Page last updated at 12:07 GMT, Thursday, 27 November 2008

Mate sought for endangered tree

Black Poplar
The black poplar tree featured in John Constable's 1821 work The Hay Wain

Efforts are being made to find female varieties of a rare tree to save the species from extinction in Norfolk.

Environment Agency officers have found 17 endangered native black poplar trees at Saddlebow, near King's Lynn.

In the past, female trees were removed across the country because of the fluffy seeds they produced and there is thought to be only one left in Norfolk.

The county council is now propagating some female trees in the hope at least one can be planted with the males.

Because black poplars have separate male and female trees, both sexes need to grow close to each other for an exchange of pollen.

Fluffy seeds

The Norfolk Species Action Plan for black poplars states there are only 70 mature trees now left in Norfolk and only one of these is female, but it is too far from the Environment Agency's group to help.

Black poplars, which featured in John Constable's 1821 work The Hay Wain, have become one of Britain's rarest native trees despite once being common in the East.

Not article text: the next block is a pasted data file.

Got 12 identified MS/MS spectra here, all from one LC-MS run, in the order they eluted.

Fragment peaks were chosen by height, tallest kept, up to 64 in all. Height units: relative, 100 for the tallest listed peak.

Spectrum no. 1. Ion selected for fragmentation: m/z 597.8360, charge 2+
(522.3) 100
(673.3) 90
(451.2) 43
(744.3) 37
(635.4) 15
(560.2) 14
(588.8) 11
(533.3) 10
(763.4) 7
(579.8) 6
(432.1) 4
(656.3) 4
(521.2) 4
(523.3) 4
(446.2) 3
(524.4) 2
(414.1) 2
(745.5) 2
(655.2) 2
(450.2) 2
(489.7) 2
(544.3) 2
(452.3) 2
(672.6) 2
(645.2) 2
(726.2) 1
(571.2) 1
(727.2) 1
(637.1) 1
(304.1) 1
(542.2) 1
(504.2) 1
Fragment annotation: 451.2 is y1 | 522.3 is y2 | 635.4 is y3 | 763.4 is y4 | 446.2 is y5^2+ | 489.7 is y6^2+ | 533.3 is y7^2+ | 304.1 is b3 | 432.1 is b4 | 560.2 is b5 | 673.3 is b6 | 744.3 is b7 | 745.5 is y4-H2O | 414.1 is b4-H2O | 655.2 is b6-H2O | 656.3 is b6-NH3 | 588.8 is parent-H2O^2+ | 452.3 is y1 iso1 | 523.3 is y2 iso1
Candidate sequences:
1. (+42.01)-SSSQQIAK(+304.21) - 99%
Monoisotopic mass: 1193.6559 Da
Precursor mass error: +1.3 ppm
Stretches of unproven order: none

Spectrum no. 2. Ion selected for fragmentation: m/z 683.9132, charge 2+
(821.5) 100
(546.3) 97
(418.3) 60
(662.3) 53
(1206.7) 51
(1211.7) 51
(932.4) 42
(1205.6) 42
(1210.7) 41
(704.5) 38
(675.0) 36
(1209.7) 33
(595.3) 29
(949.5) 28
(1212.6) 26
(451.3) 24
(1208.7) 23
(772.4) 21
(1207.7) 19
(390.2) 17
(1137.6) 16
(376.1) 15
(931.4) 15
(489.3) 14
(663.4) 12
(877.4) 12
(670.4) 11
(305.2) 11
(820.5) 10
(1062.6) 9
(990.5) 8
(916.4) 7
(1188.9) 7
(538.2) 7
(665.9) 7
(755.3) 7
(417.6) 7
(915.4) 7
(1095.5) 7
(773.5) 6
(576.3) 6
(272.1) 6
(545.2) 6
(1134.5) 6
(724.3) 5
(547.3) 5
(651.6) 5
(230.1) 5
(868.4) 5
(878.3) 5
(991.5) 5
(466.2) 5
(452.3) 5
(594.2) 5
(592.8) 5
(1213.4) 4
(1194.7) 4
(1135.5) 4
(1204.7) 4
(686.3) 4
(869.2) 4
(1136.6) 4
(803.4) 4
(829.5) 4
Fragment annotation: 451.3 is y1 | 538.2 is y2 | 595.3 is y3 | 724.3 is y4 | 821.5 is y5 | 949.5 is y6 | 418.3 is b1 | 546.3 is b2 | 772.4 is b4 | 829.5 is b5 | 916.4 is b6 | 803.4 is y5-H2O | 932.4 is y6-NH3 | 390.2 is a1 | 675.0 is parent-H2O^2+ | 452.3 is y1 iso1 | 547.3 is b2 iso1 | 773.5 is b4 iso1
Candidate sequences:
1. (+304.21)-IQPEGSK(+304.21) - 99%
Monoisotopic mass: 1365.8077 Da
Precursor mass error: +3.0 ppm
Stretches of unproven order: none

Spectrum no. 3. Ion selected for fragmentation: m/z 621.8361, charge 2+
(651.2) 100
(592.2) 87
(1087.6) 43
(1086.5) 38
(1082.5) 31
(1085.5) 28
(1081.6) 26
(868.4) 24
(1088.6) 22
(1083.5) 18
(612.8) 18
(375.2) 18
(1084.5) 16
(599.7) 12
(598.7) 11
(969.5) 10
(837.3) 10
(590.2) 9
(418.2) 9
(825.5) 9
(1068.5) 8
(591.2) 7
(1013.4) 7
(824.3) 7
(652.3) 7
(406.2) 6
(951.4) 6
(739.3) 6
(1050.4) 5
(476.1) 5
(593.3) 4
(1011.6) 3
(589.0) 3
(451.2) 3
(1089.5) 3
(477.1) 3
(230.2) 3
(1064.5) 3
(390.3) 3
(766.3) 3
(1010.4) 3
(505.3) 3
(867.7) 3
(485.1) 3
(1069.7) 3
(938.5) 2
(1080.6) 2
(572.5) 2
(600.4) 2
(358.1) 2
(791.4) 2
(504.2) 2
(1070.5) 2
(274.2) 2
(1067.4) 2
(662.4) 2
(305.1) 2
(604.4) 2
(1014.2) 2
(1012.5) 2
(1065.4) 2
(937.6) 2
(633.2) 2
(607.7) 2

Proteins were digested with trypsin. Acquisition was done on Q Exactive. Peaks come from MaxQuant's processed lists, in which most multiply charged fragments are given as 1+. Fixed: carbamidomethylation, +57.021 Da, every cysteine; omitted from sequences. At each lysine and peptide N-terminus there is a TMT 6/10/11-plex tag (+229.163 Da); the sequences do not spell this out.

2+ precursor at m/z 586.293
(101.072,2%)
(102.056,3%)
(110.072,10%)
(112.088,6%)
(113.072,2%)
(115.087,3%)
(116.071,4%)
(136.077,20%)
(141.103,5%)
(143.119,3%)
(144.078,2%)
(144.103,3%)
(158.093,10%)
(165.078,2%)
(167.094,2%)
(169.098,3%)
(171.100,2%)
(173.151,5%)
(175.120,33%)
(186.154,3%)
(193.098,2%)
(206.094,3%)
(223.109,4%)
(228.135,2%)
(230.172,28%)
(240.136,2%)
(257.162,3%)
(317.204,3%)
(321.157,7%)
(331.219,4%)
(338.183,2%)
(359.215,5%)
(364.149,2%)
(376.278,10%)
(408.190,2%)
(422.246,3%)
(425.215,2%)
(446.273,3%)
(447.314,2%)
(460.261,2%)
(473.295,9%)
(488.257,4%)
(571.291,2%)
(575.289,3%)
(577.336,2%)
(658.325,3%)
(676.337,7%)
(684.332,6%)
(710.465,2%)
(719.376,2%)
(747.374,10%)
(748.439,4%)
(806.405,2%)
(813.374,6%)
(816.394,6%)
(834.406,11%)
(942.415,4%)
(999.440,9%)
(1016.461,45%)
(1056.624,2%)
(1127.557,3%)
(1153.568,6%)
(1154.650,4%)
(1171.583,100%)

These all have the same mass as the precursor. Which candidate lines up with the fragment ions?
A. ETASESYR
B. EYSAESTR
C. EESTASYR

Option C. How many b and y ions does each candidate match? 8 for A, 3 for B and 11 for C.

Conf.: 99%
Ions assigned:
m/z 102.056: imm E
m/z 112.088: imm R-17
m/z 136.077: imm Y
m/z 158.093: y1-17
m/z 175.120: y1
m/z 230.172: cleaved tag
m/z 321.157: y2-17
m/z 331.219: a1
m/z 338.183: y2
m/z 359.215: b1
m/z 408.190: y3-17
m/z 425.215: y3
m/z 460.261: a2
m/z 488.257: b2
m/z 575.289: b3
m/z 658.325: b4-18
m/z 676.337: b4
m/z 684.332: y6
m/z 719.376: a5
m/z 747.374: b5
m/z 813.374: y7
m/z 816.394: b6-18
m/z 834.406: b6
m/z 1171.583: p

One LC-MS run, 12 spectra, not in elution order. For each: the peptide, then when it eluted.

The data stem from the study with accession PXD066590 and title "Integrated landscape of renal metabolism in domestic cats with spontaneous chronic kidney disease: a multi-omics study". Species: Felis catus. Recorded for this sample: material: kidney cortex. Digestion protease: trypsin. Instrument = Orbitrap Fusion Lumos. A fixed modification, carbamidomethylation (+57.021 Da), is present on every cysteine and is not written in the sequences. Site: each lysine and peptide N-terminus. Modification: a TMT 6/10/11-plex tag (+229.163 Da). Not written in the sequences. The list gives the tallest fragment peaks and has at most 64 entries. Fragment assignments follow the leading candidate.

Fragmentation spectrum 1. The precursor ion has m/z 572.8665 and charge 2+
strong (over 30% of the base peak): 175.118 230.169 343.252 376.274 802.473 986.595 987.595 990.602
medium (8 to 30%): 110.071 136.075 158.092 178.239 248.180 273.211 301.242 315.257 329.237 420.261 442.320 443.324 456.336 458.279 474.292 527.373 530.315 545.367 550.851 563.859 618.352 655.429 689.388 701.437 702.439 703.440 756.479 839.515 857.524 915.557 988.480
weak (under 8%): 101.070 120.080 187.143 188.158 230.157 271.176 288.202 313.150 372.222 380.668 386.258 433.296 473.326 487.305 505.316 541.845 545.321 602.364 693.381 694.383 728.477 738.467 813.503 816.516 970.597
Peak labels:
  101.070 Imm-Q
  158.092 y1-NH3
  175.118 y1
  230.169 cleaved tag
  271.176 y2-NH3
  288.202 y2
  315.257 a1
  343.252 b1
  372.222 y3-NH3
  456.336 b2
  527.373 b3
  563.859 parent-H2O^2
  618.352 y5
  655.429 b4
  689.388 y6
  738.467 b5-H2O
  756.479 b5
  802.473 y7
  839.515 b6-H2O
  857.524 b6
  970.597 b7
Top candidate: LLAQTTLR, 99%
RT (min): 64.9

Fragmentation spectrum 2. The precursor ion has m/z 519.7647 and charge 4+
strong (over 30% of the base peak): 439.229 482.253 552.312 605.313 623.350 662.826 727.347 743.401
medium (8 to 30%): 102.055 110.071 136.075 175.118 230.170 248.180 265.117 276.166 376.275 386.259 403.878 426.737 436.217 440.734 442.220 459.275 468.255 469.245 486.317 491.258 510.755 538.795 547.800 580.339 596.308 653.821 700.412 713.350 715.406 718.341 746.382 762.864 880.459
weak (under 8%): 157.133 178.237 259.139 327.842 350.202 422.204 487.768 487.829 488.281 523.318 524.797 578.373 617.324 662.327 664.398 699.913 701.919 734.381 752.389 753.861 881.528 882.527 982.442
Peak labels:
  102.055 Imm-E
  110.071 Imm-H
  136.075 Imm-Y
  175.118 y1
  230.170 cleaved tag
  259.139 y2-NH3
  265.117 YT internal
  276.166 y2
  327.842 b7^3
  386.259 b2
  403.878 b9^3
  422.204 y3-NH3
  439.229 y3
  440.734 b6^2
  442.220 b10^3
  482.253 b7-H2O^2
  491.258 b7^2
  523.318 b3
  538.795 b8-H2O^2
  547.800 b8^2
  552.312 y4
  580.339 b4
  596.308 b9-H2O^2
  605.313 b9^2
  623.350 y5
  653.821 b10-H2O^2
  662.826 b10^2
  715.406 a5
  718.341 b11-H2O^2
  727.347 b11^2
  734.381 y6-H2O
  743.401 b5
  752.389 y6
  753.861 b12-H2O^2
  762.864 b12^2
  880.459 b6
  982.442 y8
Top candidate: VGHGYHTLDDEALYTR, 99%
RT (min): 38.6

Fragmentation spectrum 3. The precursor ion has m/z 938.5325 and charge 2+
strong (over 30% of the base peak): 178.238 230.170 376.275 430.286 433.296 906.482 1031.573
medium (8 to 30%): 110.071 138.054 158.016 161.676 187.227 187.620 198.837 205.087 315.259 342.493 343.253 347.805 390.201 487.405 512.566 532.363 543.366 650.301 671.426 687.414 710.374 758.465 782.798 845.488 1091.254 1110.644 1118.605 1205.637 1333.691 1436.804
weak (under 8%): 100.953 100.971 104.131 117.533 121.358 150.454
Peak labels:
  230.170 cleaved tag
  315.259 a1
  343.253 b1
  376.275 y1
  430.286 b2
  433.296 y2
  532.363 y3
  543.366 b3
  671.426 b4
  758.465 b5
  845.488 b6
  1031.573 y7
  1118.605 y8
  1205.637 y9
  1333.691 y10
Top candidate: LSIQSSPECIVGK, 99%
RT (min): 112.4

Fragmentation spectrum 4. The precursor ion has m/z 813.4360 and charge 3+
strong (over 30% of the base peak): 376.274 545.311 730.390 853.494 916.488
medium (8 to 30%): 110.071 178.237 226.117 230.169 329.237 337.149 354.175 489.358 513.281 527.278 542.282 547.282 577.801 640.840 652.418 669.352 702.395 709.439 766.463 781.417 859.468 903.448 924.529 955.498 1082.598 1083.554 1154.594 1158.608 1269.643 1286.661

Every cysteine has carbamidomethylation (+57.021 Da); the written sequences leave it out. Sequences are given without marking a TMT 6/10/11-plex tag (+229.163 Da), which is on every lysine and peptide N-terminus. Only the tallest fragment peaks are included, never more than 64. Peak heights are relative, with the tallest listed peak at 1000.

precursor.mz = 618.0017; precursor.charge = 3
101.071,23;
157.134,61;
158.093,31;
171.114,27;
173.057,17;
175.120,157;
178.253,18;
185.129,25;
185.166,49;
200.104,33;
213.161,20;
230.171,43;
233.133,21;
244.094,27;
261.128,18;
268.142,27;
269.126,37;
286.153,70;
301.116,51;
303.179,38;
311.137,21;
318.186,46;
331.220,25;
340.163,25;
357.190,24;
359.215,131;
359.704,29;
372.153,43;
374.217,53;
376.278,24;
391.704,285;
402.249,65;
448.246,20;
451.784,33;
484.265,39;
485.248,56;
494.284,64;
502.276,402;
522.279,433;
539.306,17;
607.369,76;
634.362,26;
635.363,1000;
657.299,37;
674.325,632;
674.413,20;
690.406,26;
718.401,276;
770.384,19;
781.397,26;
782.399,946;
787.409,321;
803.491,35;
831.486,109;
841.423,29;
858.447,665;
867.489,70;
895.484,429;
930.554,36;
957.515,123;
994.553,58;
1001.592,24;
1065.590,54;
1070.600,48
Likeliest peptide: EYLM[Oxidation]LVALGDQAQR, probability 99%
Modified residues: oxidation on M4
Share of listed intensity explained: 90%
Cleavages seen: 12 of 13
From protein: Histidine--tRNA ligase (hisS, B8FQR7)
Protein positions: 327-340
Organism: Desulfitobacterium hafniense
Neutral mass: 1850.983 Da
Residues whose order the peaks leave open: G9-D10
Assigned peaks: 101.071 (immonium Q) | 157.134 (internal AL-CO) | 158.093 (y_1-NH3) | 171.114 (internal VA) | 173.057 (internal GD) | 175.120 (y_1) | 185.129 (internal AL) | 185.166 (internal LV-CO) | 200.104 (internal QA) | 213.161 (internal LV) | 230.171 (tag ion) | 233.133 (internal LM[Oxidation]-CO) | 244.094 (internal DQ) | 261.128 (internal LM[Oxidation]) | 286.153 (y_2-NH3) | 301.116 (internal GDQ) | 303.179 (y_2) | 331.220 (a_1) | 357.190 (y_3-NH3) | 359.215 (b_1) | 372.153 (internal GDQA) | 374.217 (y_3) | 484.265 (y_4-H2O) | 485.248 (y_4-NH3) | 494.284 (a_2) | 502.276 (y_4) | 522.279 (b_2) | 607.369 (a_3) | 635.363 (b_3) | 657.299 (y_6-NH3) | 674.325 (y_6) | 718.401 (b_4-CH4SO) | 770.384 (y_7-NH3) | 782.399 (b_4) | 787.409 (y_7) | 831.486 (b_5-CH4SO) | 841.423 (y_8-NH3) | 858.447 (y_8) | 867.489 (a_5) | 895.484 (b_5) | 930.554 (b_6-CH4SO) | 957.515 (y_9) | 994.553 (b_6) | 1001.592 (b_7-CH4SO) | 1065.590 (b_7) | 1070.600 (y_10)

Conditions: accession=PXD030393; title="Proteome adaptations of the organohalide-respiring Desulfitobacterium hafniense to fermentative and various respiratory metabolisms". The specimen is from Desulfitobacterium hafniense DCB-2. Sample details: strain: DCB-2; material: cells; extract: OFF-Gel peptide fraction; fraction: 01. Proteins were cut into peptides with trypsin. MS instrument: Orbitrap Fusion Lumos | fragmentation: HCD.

Julia Massey, from the Environment Agency, said: "We are excited to have identified the black poplars as they are one of the most endangered native trees in Britain, with a third of the trees recorded in Norfolk now gone.

"These 17 trees are so important to the county and we intend to do all we can to ensure their survival by finding them the fluffy females they need."

Black poplars thrive in wet woodlands, near streams or in natural flood plains.

Their numbers have been decreasing due to human intervention draining land and clearing woodland, and also because of the reduction in numbers of females whose fluffy seed was seen as a nuisance.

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